2015 Oscar Nominated Short Films - Live Action
Here is my annual review for Best Short Film! As usual, I don't seem to have a strong record in picking the shorts, so I will do the best i can to help you pick a winner! Overall, I enjoyed the show. The movies were mostly slow moving dramas, so be advised.
Parveneh opened the show with this slow starting Swiss film about an Afghani teen who recently immigrated to the country and desparatly needs to send funds back home for her father's surgery. Since she has no ID, she convinces a nearby white girl who appears to be homeless to help out. The white girl agrees for a fee but a setback forces the girls to wait until morning for the transaction and will kill the time bonding till the next day.
The white girl turns out not to be homeless but actually from a well to do family. She is privileged but shuns it and is even a cutter. Needless to say there is plenty to contrast here between the girls race, economic status, privileges and so on. It was a decent film. The Oscar bait was so thick you could feel it. The racial, economic and immigration issues that it deals with will go a long way with the LA Oscar voters. The downside to this film is that we really feel like we have seen this film a few times by now and it was not overly compelling or emotional.
You can watch the trailer if you want, but you really need to see this one to appreciate it. Butter Lamp is told entirely through the lens of a photographer from the city who has gone out to a rural area of the Chinese countryside to take staged family photos with the locals with pre-made backdrops. We are really just eavesdropping on them for a while.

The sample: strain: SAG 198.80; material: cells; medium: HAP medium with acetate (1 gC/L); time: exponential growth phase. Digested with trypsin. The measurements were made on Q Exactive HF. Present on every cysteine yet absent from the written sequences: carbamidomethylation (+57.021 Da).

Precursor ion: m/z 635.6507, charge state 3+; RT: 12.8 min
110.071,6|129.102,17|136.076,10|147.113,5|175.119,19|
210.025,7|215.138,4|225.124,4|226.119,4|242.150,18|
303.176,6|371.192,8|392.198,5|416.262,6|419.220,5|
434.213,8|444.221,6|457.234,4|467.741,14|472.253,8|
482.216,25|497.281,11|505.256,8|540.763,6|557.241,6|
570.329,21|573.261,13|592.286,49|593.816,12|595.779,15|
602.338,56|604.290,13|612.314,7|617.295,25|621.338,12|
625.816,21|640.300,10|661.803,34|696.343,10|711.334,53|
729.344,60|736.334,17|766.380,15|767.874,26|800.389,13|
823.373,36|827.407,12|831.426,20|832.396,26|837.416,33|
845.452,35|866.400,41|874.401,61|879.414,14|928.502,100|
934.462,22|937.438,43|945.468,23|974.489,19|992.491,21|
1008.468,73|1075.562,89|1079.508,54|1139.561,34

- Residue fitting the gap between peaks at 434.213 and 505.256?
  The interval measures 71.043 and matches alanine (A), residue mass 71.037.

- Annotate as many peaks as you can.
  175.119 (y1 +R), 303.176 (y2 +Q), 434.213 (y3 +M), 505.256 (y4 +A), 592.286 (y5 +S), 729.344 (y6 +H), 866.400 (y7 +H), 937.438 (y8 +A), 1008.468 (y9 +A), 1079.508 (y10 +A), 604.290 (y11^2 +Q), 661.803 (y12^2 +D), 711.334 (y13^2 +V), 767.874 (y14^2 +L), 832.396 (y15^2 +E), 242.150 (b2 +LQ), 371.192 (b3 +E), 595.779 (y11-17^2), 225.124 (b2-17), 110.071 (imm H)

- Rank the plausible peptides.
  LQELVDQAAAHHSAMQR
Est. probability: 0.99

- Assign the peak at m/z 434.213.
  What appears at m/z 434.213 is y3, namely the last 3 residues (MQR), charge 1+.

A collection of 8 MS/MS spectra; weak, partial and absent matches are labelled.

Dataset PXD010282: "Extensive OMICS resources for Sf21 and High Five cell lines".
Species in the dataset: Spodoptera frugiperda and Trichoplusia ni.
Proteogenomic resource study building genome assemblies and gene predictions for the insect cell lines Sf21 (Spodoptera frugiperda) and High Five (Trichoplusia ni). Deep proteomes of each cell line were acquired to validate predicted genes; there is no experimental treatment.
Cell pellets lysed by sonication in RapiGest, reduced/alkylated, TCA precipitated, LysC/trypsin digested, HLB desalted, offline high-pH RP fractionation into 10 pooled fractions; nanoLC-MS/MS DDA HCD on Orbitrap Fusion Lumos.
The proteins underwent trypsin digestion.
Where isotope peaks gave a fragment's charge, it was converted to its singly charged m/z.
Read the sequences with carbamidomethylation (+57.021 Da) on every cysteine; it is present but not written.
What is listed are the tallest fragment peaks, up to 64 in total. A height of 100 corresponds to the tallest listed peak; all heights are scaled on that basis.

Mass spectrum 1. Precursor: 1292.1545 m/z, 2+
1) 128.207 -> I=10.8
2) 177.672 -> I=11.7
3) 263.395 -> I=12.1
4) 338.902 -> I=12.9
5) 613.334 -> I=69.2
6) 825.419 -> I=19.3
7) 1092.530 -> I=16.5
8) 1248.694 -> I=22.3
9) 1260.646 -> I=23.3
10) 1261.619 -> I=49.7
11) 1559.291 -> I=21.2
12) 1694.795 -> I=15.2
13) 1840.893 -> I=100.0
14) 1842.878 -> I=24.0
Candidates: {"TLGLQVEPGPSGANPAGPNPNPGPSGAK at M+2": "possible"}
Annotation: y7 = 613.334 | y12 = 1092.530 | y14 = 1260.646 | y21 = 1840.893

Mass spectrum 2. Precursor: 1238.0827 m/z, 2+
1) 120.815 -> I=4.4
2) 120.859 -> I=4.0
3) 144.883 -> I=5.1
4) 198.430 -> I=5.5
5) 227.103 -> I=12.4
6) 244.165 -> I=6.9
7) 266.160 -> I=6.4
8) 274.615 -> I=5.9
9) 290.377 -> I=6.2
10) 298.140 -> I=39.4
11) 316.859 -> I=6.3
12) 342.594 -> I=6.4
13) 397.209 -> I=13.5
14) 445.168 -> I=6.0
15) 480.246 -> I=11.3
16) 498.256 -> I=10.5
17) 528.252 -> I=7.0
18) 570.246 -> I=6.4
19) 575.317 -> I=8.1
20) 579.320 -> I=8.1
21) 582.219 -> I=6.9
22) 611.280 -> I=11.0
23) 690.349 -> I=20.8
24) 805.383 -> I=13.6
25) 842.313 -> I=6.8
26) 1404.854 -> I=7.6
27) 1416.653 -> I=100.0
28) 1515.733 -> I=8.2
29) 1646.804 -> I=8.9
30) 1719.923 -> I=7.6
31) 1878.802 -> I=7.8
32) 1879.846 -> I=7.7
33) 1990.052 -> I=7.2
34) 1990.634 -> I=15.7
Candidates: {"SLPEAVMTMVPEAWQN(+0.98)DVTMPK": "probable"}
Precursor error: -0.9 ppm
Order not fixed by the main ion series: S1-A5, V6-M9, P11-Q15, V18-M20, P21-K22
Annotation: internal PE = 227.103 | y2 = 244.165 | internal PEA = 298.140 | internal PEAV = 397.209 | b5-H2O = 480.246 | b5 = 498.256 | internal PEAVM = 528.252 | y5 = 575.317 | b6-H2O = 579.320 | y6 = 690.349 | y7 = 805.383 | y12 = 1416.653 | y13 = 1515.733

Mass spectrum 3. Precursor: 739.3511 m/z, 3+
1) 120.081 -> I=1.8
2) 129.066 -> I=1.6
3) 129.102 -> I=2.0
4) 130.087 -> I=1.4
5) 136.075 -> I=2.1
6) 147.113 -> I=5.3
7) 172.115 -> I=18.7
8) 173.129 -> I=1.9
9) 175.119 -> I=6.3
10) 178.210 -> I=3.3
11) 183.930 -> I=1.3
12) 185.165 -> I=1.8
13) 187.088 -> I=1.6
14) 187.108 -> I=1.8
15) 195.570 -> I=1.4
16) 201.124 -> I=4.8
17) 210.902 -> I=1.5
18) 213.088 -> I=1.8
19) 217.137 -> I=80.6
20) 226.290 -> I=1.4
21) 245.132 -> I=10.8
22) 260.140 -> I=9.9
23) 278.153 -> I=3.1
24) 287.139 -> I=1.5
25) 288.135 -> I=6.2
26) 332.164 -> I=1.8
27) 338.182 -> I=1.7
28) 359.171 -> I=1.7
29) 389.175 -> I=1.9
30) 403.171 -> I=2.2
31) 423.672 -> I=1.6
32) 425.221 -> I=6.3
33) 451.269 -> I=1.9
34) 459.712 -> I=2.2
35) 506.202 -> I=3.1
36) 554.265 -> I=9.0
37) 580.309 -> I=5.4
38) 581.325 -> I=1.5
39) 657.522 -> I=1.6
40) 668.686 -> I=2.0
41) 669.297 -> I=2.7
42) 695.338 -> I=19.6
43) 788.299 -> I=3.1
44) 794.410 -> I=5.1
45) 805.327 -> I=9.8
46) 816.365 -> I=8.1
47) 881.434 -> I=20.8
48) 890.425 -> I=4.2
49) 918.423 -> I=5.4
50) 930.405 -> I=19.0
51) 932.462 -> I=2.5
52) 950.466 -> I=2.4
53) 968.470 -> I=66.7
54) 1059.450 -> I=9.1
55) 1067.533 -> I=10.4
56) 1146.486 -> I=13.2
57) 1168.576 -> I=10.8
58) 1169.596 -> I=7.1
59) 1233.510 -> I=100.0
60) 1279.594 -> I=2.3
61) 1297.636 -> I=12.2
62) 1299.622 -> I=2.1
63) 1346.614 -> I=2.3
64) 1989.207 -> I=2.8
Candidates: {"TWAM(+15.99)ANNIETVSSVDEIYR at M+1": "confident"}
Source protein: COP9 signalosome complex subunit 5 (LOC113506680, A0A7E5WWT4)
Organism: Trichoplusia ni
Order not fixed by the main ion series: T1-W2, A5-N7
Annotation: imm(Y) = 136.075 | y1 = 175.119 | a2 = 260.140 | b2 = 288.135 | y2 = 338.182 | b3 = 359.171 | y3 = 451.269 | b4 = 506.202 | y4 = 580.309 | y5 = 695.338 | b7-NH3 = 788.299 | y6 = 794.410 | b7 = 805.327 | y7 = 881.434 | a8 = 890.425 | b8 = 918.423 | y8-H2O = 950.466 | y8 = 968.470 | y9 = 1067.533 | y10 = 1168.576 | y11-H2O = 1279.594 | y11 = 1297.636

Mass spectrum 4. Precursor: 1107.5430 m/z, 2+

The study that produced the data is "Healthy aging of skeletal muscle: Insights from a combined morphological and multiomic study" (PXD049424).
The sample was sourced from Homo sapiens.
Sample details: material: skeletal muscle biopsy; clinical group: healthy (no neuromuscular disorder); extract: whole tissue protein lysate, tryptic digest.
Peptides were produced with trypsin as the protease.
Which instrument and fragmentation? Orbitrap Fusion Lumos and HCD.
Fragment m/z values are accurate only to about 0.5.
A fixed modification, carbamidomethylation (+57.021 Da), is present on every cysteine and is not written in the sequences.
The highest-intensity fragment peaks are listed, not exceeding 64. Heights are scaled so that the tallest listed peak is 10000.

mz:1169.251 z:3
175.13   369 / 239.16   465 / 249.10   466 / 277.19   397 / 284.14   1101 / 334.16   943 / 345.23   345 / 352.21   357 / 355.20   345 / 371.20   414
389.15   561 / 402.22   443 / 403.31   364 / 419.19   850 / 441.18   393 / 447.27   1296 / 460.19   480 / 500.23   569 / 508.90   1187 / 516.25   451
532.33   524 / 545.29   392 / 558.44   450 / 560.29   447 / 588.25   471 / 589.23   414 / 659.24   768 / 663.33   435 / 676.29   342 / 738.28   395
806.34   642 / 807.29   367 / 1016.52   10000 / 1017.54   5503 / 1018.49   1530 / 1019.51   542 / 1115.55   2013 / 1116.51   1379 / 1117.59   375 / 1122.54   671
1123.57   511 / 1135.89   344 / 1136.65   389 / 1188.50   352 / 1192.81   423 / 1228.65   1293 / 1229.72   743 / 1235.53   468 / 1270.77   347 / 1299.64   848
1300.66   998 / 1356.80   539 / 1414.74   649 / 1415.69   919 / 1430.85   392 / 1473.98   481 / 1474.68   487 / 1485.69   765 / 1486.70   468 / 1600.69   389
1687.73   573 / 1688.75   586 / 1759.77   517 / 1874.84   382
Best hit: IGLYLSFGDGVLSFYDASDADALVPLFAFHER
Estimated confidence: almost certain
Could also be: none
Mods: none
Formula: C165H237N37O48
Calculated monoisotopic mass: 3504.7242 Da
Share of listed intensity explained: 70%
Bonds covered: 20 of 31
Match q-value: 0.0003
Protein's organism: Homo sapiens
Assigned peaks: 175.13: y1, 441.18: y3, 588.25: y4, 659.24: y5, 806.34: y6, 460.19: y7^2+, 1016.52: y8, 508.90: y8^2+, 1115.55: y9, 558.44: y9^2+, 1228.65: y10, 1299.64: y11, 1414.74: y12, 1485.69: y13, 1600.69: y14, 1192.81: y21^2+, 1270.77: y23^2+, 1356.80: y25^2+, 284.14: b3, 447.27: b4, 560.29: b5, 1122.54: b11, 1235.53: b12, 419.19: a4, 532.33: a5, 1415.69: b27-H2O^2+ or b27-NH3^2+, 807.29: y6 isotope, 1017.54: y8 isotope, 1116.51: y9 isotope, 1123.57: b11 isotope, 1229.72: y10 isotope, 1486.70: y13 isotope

There is no typical story with a protagonist and antagonist with clearly defined act breaks and so on. With just one shot and the entirety of the action being the setting up of photographs, the film moves very slowly. At the same time, however, you find yourself observing all that you can, soaking it all in and, yes, even following threads of story as we move along. Unique storytelling, very well done.
The Phone Call
The British film follows a woman at a crisis call line as she receives a call from an older man. The man has taken too many pills with the intent to commit suicide but does not want help, he just wants someone to talk to. The woman is desperately trying to figure out clues from whatever information she can get from the man before time runs out.
The story is simple, emotional and moving. The film is almost entirely her sitting at her desk, so everybody involved in the production really had to be on their "A" game to make this piece moves and have a cadence, without dragging and getting too boring. The film ebbs and flows beautifully. Although the film is not terribly surprising or groundbreaking in anyway, it is still a solid and moving film.
By far the longest film in the show, running at about 40 minutes, is the Israeli film Aya. A woman is at the airport waiting to pick somebody up when a driver waiting for his passenger needs to run out to his car. He gives the sign with the incoming passenger name on it to the woman to hold for him. While he is gone, the man arrives and the woman decides to continue the charade and just pretend to be his driver. She takes the man on a very long trip into Jerusalem (The airport must be far from the city). Over the course of the trip her witty spontaneity rubs off on the very tight, conservative man.